Republicans Doubt Obama Job Estimates on Stimulus Bill

By Fred Lucas | February 4, 2009 | 6:16 PM EST

Sen. Jeff Sessions (R-Ala.), left, talks to Sen. Lindsey Graham (R-S.C.), as Sen. Jim DeMint (R-S.C.), second from right, and other Republican lawmakers, participate in a news conference on Capitol Hill in Washington, Wednesday, Feb. 4, 2009. (AP Photo/Susan Walsh)

Capitol Hill ( – Congressional Republicans on Wednesday rejected the idea that the $900-billion economic stimulus plan being pushed by the Obama White House and Senate Democrats will preserve or create more than 3 million American jobs.
“The important thing to appreciate about that number is that instead of being ‘creating’ 3 to 4 million jobs, it is ‘saving or creating’ 3 to 4 million jobs,” Rep. Tom Price (R-Ga.) told during a press briefing. “The problem with that line is that you can’t ever prove a negative. You can’t ever prove that there was a job that would have gone away that didn’t go away because of the bill.”
President Barack Obama and Democrats in Congress say that the stimulus package will create or save 3 million to 4 million jobs through federal spending on infrastructure, education and environmental initiatives. reported Wednesday that job-number estimate comes from a report done before Obama took office, which relied on stimulus spending of $775 billion. That is based on the “rule of thumb that a 1 percent increase in GDP (gross domestic product) corresponds to an increase in employment of approximately 1 million jobs or about three-quarters of a percent,” the report stated. (See Previous Story)
Still, the report does not demonstrate extreme confidence in the estimates, repeating several times that there is a high margin of error and that, “as emphasized above, there is considerable uncertainty in our estimates: both the impact of the package on GDP and the relationship between higher GDP and job creation are hard to estimate precisely.”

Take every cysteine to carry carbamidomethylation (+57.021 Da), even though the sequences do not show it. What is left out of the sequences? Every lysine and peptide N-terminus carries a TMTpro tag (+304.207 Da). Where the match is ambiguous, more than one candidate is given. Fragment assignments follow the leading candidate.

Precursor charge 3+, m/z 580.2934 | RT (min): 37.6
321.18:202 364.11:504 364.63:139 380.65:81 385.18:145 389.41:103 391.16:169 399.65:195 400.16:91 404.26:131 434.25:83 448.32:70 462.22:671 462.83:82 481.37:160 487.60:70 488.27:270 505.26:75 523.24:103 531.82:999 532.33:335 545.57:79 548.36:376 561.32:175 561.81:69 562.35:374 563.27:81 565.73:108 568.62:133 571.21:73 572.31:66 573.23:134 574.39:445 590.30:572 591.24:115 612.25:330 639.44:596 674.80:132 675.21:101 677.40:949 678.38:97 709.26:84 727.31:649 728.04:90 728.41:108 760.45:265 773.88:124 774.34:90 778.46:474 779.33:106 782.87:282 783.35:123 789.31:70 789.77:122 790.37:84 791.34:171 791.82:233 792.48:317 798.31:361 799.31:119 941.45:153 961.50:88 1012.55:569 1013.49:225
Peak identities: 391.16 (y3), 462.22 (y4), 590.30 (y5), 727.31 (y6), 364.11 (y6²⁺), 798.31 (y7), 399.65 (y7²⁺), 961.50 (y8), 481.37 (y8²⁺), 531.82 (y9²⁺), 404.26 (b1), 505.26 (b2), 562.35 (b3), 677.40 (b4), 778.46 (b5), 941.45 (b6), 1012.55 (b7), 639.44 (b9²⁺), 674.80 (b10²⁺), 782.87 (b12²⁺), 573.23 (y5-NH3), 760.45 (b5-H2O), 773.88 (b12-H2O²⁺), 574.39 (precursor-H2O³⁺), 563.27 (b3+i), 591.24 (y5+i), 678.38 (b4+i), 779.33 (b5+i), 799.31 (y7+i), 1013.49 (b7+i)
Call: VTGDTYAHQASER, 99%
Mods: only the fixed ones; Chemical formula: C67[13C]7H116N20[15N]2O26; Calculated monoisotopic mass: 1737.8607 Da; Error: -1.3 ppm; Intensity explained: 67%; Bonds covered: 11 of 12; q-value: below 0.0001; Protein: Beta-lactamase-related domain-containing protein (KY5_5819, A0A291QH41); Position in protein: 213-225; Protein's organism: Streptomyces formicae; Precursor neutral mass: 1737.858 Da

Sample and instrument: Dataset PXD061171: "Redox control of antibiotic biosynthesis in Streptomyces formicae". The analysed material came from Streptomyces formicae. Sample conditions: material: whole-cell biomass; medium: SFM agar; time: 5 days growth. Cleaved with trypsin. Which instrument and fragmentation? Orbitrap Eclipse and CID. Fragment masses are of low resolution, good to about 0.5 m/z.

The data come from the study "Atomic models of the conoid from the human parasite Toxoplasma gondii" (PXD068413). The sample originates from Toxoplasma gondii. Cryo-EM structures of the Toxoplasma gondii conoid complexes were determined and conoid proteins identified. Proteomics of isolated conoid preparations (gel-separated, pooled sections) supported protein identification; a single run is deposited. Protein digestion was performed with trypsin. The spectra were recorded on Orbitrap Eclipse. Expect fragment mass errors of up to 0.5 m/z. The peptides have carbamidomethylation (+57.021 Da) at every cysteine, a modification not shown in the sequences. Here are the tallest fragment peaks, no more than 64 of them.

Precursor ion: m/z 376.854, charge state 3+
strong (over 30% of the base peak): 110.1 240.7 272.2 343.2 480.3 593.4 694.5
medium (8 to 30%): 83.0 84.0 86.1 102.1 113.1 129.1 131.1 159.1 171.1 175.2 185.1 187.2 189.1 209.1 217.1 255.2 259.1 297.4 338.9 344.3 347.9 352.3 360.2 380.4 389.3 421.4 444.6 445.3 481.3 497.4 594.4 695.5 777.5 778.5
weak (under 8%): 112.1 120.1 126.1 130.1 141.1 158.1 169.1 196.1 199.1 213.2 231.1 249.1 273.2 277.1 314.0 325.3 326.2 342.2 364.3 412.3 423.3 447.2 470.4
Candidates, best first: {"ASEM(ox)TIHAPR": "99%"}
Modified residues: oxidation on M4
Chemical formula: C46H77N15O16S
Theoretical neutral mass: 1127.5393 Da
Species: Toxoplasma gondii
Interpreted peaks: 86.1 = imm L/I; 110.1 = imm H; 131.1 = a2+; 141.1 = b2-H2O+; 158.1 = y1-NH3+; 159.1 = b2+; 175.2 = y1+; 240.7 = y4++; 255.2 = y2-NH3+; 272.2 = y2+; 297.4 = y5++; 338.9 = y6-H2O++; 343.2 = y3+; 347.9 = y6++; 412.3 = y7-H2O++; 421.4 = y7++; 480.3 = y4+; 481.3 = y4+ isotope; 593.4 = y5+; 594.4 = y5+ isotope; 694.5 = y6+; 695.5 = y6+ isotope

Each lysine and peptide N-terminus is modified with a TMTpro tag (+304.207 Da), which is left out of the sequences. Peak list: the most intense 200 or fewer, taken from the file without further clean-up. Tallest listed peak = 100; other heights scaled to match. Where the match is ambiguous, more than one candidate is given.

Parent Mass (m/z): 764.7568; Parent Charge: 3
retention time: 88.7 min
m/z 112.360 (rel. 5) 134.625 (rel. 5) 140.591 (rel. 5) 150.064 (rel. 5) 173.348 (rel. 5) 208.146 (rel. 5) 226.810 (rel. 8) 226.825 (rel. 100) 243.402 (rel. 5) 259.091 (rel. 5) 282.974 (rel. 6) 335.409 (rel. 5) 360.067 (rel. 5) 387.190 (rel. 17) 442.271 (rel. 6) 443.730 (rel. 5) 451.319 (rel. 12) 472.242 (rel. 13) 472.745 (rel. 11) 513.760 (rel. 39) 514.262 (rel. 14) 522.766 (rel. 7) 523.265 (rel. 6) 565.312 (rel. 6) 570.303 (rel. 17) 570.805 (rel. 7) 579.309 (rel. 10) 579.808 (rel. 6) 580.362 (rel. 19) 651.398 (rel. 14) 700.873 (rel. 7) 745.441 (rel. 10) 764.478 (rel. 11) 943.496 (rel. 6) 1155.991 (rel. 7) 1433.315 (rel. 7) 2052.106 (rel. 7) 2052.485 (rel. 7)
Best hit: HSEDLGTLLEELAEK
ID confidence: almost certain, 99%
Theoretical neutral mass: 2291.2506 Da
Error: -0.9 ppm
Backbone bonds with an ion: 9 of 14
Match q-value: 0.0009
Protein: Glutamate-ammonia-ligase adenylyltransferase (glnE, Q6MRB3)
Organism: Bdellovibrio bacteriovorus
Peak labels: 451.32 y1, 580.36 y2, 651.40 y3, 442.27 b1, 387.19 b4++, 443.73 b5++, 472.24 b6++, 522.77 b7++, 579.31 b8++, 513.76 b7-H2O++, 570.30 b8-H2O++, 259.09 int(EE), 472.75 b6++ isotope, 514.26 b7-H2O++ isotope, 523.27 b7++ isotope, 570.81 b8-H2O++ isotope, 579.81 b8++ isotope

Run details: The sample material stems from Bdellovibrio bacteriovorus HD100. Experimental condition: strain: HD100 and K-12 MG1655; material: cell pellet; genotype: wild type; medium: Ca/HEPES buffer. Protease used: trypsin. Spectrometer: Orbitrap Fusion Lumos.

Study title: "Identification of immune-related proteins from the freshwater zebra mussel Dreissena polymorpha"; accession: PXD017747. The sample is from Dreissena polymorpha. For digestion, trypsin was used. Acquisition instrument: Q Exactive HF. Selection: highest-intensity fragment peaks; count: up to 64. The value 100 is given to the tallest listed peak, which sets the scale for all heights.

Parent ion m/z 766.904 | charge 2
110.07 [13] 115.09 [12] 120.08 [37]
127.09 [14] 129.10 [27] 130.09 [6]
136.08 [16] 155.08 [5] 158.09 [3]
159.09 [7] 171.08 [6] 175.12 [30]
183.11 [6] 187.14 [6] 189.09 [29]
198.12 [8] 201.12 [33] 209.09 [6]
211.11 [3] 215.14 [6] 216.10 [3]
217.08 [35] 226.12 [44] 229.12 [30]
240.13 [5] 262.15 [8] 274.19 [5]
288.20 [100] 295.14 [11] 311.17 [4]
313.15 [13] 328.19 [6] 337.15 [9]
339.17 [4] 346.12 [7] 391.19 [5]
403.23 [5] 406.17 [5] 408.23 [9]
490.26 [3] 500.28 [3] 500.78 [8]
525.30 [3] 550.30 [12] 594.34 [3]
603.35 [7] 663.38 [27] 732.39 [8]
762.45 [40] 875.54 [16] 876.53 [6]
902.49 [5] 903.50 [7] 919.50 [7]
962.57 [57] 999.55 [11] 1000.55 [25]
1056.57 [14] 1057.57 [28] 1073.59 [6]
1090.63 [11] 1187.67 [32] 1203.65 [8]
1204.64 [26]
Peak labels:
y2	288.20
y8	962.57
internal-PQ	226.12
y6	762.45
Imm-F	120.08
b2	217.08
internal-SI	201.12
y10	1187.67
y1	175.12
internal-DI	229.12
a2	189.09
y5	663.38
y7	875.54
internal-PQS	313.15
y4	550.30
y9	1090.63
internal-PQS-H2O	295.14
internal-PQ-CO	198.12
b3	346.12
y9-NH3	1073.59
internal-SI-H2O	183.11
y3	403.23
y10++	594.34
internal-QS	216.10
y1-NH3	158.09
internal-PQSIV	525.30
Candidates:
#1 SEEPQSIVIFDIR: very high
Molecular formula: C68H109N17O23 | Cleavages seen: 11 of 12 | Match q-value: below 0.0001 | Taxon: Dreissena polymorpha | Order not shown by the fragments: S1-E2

The report, published Jan. 10, was co-authored by Christina Romer, who was then the nominee to become chair of the White House Council of Economic Advisers, and Jared Bernstein, who then worked in the office of the vice president-elect.
Price said the Republican alternative would have created more than 6 million jobs for half the cost of the Democratic proposal.
“So it’s important to realize what the real statement is, in that, ‘saving or creating’ jobs is different than ‘creating’ jobs, which we know will happen under appropriate tax policies,” Price said.
Sen. Jim DeMint (R-S.C.) agreed, as he stood with House and Senate Republicans during the press briefing, at which they criticized the stimulus package as nothing more than a massive spending bill.
“The Obama administration and the Democratic majority is on the wrong side of the economic argument when you listen to the experts,” DeMint told
The report, entitled “The Job Impact of the American Recovery and Reinvestment Plan,” estimated that Obama’s stimulus package would be worth about $775 billion and would have the effect of increasing GDP by 3.7 percent. As a result, the report said, it would increase jobs by 3,675,000 by the 4th quarter of 2010.

While the bill envisioned by Obama’s top economic adviser was valued at $775 billion, the bill that passed the House was valued at $819 billion, and the proposal currently before the Senate has exceeded $900 billion in value.
The Romer-Bernstein report estimates that construction would lead the way in gaining 678,000 jobs under Obama’s planned stimulus, since a significant part of the spending would be focused on highway infrastructure.
Next came retail with 604,000 jobs, the hospitality industry with 499,000 jobs, manufacturing with 408,000 jobs, professional and business services with 345,000 jobs, financial activities with 214,000, and education and health services with 240,000 jobs.